Preventive measures can also differ geographically. The leading cause of cervical cancer is infection with sexually transmitted human papillomaviruses. Papanicolaou screening (commonly called pap smear testing) detects precancerous lesions, which can then be treated, averting cancer and thus lowering incidence. The high incidence observed in very remote, Indigenous or the most disadvantaged urban areas may result from lower uptake of pap smears. Participation rates for cervical cancer screening (papanicolaou screening) are lower in remote communities and areas of low socioeconomic status in Queensland and throughout Australia [36, 37].
In contrast, screening for asymptomatic cancers, such as prostate or breast cancer, can be associated with increased incidence. Therefore access to screening or diagnostic services is another factor which influences incidence and can vary by area. For instance, the incidence of prostate cancer may be inflated in areas where prostate-specific antigen (PSA) testing, which is used to detect asymptomatic prostate cancer, is commonly used. PSA testing is less common in more rural areas than in capital cities throughout Australia , and this could be contributing to the lower incidence in remote areas. Breast cancer may also be influenced by geographic variation in screening services, as there is variation in mammogram uptake by accessibility and socioeconomic status . Similarly, the ease of access to skin cancer checking services in more urban areas may influence the incidence of melanoma.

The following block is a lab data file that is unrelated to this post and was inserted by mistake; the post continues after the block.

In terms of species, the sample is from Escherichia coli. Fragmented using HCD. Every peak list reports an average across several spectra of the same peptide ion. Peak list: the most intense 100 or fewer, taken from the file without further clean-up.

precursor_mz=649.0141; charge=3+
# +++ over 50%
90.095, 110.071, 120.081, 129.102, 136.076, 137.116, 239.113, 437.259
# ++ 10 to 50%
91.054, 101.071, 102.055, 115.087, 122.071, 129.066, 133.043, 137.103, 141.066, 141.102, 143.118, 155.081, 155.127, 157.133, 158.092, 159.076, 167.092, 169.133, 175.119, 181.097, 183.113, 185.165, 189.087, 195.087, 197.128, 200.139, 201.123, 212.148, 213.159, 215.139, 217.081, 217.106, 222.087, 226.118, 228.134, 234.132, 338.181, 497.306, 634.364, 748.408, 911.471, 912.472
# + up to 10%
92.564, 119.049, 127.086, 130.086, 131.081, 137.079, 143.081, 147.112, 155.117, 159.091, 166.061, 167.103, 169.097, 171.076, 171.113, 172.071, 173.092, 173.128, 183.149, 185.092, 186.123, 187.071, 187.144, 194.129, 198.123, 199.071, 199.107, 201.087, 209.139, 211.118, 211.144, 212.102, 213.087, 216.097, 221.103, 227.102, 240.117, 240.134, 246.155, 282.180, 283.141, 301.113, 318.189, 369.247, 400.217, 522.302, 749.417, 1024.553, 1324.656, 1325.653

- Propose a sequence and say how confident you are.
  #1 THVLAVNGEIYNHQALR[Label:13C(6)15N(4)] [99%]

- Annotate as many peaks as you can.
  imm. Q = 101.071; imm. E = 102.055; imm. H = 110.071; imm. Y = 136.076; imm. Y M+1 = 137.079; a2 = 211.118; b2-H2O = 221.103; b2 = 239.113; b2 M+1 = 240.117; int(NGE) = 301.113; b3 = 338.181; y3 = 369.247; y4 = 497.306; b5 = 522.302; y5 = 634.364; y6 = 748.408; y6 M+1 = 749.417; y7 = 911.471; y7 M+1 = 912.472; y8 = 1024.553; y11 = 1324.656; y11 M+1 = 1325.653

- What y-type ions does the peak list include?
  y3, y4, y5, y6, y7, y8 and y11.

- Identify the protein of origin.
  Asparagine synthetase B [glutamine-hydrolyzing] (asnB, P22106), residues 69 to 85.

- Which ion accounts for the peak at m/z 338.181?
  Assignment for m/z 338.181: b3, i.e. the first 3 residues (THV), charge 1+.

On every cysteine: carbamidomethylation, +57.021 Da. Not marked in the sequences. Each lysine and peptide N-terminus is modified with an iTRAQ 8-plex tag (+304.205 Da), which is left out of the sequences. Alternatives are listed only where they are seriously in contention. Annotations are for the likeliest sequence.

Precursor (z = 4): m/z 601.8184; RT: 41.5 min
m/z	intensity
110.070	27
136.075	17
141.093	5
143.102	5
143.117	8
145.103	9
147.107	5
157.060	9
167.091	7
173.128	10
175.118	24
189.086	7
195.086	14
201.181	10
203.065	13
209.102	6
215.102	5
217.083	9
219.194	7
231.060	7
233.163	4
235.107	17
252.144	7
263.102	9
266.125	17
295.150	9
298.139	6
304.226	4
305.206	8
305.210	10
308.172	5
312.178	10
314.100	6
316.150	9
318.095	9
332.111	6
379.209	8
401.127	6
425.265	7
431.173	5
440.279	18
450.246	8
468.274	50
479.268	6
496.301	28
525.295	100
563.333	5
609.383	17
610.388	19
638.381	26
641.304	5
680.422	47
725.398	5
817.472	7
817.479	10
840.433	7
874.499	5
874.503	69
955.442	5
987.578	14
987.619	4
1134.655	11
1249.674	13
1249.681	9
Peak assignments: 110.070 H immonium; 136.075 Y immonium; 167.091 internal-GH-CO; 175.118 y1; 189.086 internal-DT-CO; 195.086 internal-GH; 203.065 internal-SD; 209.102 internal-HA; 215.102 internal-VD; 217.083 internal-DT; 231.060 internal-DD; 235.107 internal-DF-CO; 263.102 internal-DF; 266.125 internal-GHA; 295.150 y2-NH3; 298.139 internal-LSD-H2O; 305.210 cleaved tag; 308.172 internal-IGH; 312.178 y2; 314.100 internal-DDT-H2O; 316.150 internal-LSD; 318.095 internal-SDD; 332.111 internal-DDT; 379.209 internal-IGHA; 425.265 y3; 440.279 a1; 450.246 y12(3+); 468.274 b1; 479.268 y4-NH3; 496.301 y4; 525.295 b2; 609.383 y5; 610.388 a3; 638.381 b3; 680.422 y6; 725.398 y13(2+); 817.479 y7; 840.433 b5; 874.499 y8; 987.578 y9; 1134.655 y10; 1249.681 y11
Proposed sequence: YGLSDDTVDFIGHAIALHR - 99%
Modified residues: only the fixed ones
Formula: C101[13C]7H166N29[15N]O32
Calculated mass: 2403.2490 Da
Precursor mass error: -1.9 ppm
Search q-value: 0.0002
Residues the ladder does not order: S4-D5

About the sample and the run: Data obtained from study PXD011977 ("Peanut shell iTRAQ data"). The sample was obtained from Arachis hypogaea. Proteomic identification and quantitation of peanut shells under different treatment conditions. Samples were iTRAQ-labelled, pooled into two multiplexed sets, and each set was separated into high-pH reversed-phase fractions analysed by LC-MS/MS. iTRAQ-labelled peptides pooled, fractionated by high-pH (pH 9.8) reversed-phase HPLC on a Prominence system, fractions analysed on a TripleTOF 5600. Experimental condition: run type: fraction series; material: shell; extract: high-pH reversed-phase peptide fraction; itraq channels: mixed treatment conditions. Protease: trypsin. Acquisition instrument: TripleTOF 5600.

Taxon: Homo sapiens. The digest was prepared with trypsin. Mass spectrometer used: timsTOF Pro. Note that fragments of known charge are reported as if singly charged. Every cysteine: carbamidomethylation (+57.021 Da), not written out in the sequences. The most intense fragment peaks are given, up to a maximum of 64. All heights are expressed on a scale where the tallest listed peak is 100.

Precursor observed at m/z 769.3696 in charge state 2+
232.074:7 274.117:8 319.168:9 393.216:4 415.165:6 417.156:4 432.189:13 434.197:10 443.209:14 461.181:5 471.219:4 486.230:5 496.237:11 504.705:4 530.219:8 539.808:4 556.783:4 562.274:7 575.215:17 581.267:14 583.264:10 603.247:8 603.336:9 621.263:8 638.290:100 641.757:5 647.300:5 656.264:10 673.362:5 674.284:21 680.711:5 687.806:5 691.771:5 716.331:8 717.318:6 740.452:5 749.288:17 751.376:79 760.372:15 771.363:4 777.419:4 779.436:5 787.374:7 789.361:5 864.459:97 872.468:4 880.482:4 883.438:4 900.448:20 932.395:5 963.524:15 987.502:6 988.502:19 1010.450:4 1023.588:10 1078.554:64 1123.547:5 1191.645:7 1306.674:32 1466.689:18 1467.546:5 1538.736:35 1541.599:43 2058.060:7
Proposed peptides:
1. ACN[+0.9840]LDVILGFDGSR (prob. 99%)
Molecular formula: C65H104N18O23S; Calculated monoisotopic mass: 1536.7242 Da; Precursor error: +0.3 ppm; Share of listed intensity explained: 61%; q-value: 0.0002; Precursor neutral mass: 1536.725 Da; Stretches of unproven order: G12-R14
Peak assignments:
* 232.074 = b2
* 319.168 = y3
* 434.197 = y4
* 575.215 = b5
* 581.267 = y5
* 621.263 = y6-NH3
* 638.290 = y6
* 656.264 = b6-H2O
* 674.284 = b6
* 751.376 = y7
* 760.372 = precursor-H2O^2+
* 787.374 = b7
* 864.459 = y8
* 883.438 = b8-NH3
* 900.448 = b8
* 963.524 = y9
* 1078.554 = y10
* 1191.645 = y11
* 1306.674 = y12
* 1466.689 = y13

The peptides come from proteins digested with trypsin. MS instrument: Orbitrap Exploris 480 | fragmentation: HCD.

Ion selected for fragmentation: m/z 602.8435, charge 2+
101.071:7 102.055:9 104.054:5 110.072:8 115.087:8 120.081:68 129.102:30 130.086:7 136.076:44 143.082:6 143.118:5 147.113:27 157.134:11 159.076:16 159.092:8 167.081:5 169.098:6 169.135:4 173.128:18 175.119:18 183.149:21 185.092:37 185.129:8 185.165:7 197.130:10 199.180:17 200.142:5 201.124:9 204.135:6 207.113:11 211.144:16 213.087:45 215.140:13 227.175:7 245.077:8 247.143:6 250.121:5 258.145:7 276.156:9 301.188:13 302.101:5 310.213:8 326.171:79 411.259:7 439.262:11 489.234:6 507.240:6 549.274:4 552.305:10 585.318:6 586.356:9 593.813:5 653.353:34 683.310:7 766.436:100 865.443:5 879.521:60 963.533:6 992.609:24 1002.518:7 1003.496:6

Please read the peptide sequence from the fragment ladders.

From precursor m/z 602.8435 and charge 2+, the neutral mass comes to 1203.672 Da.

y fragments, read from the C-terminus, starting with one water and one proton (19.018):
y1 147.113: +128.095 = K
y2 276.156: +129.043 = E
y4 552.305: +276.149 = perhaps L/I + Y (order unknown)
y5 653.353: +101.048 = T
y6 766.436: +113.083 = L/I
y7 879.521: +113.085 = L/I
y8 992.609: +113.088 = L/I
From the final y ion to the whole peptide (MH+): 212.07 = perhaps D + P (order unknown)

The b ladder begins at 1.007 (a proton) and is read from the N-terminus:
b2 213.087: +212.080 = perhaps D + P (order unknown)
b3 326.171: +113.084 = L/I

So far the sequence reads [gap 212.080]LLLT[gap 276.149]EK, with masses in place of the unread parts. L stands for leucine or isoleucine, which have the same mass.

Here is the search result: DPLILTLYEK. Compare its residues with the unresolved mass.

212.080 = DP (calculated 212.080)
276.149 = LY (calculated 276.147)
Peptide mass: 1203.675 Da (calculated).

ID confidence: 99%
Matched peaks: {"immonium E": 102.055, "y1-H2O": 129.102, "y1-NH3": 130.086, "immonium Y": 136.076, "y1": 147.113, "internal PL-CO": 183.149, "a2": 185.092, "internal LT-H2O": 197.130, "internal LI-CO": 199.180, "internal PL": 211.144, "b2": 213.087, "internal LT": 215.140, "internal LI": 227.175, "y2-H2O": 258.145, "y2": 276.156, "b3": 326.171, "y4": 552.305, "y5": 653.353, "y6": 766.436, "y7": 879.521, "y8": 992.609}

Strengths of the study include the use of routinely collected incidence data from a population-based registry to which notification of cancer is required by law. Queensland has the most decentralized population in Australia , thus providing a unique opportunity to investigate these area-based differences in greater detail.